Avoid gardening aches and pains with these easy steps

Early gardening season often leads to back and joint injuries because people are so eager to get into their yards they often forget to take steps to stay healthy.
Proper posture is key to avoiding injuries in the garden, including keeping that back straight when digging in the backyard.

With the onset of gardening weather, chiropractor Krista Revenberg sees a long line of clients coming through her office with sore backs and joints.

Those injuries are typical this time of year because people are so eager to get into their gardens, they often forget to take steps to avoid getting injured.

Revenberg is one of those gardeners who spends hours in her yard. She has several tips for anyone wanting to take it easy on their bodies while in their gardens.

Treat it like a workout - warm up

People commonly forget to stretch before they head out in the yard.

Because gardeners spend so much time kneeling, squatting and yanking out weeds, they should take a few minutes stretching their quads, hamstrings, wrists, arms and backs.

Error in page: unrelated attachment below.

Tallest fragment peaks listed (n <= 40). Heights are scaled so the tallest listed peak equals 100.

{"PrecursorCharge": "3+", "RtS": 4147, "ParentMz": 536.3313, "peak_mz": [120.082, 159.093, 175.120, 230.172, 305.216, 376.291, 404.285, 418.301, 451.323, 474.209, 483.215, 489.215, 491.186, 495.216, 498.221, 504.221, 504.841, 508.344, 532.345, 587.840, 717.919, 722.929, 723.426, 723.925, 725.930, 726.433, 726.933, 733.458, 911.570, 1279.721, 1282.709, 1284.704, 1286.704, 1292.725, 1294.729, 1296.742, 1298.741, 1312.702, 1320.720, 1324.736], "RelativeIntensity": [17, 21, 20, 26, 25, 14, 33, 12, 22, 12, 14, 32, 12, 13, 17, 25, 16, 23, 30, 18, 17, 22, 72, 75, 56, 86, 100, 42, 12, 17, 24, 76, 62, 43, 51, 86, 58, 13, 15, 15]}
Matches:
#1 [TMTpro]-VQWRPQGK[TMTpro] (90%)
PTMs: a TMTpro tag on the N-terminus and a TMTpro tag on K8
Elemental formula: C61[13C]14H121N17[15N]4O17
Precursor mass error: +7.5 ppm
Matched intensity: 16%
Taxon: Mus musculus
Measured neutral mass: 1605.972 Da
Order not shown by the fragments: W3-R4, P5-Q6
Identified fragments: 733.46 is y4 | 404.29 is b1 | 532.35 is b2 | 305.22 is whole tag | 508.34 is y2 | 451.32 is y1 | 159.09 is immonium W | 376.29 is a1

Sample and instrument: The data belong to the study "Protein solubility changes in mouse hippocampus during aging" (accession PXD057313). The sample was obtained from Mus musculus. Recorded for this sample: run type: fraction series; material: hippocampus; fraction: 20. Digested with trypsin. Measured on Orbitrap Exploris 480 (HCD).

"You wouldn't go out and run a 100-metre race right away without warming up and you should look at gardening the same way," Revenberg said.

Proper positions

Gardeners often spend hours leaning over pulling weeds and planting. Without the right posture, this activity is a sure way to walk away with a sore back.

Revenberg suggests kneeling, which creates more of a "neutral" back position that engages all those core muscles that protect from injuries.

Chiropractor Krista Revenberg offers up three basic tips to avoid typical injuries that come with gardening. (Nathan Swinn/CBC)

Plenty of people have bad knees, so they are urged to use mats on the ground or knee pads.

Revenberg also suggests mixing up the tasks, so people aren't kneeling or squatting for too long.

"If I were to kneel for two hours and garden or I was to squat for two hours, I'm going to be sore either way," she said. "Be sure to switch up what you're doing."

Take breaks

Make sure to take breaks. Eager gardeners tend to toil in a bit of a frenzy when spring first hits, so they can sit back and enjoy their yards.

"People are excited. They want to get their gardening done in one shot and they'll sit there for two or three hours," Revenberg said.

She recommends even short breaks, so people have time to walk around, stretch more and stay hydrated.

"If you can imagine going for a two- or three-hour walk or a two- or three-hour run, you would be exhausted," Revenberg said. "It's the same thing with gardening."